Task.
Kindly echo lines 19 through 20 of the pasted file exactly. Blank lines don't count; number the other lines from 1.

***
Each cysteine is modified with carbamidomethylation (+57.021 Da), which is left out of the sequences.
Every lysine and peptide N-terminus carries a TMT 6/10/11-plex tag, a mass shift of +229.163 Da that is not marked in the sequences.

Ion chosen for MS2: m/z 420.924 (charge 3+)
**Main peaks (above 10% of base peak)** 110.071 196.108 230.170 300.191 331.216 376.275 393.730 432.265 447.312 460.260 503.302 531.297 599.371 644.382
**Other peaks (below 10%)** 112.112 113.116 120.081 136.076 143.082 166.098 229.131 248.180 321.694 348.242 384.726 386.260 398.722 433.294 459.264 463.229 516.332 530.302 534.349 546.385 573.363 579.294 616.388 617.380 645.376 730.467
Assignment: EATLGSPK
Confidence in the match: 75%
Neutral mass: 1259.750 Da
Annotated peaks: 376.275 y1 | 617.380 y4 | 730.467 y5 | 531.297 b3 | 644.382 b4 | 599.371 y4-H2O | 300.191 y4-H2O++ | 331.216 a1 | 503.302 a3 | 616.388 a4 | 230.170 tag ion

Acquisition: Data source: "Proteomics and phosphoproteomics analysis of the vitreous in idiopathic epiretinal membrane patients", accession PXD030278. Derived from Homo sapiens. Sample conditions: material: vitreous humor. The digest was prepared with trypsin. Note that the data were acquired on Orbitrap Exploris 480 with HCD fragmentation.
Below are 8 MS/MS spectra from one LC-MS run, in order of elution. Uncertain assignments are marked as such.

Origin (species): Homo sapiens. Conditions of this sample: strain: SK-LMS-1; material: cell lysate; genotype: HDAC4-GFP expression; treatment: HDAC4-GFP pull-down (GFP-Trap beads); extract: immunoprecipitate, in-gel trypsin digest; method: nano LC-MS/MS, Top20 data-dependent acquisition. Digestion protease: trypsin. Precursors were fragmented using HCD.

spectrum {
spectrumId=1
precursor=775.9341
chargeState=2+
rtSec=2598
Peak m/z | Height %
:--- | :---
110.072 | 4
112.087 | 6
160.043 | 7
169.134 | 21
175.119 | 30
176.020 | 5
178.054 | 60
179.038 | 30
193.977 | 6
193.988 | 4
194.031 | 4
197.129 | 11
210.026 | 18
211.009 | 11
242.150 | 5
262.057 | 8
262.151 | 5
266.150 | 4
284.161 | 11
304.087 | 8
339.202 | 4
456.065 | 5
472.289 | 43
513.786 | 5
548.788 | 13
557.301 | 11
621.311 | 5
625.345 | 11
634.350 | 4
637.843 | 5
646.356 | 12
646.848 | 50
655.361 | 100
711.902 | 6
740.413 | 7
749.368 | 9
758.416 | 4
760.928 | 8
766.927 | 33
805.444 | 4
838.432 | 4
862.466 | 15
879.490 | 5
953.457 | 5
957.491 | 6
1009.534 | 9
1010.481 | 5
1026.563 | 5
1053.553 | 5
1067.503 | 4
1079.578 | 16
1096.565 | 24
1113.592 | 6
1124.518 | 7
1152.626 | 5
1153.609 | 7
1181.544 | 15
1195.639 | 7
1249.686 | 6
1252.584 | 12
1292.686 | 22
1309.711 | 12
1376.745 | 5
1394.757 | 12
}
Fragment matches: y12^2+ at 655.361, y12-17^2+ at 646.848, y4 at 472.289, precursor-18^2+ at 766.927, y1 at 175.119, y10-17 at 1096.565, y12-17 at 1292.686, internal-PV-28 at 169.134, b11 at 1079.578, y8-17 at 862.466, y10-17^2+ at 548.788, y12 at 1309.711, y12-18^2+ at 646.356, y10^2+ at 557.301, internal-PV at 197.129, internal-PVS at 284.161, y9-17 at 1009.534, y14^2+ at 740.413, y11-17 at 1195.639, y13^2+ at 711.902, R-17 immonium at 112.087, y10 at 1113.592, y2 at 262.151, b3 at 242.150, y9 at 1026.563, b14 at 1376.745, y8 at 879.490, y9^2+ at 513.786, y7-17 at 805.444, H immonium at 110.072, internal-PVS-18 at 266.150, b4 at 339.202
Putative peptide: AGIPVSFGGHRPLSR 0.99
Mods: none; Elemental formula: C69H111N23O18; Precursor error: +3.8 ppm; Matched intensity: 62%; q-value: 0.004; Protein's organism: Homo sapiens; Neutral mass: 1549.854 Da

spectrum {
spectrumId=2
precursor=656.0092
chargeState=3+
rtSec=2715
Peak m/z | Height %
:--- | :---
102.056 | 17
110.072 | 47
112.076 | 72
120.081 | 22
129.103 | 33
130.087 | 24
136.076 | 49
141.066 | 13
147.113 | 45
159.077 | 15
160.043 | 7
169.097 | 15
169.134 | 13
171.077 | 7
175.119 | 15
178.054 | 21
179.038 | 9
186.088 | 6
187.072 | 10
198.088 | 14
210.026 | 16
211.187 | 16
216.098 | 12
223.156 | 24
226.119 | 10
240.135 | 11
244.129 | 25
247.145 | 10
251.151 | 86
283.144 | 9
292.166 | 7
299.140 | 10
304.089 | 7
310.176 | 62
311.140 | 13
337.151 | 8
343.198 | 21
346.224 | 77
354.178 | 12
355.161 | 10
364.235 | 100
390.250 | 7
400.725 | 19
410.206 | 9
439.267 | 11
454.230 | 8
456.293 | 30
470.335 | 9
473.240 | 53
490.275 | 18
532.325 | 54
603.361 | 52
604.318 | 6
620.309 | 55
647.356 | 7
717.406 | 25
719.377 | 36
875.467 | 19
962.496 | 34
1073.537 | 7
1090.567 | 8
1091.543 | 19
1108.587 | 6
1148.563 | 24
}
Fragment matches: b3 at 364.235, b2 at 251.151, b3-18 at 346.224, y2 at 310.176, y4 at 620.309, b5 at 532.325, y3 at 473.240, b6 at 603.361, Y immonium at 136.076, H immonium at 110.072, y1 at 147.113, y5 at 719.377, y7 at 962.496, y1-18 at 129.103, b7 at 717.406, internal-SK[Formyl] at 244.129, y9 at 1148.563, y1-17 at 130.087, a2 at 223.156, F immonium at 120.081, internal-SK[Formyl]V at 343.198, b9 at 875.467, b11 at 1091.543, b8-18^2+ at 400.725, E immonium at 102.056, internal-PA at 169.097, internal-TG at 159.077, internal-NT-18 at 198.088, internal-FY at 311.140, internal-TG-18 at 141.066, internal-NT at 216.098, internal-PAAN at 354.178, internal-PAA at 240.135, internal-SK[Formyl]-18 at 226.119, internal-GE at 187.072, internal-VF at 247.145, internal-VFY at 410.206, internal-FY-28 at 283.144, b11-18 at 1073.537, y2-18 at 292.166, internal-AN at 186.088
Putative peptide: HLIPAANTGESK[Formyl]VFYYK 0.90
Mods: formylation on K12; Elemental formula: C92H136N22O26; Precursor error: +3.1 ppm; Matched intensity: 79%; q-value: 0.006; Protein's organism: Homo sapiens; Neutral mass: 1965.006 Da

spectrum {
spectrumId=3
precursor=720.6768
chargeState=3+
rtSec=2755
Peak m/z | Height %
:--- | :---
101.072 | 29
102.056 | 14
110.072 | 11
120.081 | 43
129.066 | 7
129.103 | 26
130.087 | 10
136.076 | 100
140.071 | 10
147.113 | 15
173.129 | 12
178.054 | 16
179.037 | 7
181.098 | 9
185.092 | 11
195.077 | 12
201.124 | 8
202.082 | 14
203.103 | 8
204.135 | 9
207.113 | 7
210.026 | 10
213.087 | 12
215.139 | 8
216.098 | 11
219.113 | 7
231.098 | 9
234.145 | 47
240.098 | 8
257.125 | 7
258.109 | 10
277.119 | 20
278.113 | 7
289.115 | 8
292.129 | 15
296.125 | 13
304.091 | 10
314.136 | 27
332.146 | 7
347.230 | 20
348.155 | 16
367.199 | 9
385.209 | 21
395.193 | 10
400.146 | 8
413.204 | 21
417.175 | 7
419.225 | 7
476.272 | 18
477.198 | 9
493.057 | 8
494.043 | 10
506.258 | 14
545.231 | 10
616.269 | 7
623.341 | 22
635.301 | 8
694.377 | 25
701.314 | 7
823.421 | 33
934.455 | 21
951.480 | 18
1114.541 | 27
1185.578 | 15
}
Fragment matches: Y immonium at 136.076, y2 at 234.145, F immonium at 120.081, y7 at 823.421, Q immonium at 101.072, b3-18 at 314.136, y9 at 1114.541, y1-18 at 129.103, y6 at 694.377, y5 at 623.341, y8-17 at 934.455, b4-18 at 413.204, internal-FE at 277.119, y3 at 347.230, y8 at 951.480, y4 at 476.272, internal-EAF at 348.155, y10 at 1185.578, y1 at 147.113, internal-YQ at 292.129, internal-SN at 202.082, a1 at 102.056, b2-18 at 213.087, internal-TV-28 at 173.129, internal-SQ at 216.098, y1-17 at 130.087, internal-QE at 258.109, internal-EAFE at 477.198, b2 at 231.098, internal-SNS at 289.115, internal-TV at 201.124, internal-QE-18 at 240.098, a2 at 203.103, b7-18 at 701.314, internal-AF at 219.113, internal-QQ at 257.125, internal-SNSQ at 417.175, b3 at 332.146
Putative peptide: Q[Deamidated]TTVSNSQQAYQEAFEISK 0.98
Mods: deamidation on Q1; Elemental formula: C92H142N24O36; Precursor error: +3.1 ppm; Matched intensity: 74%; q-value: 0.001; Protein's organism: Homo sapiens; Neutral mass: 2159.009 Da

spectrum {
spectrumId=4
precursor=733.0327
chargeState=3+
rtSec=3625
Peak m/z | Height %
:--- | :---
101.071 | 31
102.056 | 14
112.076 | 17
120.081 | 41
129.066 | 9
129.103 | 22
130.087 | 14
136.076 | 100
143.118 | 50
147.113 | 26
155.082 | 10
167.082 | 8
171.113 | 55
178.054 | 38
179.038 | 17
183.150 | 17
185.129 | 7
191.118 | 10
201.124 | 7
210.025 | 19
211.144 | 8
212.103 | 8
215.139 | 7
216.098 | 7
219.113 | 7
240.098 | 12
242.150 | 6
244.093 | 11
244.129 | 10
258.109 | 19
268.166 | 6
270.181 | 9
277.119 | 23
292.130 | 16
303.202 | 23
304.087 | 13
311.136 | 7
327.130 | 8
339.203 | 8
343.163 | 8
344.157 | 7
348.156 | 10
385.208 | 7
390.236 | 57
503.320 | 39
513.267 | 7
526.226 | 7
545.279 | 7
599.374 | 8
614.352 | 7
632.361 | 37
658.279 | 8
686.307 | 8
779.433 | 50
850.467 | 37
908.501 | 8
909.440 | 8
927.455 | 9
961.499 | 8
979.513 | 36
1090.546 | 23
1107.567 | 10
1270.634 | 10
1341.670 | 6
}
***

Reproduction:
:--- | :---
110.072 | 4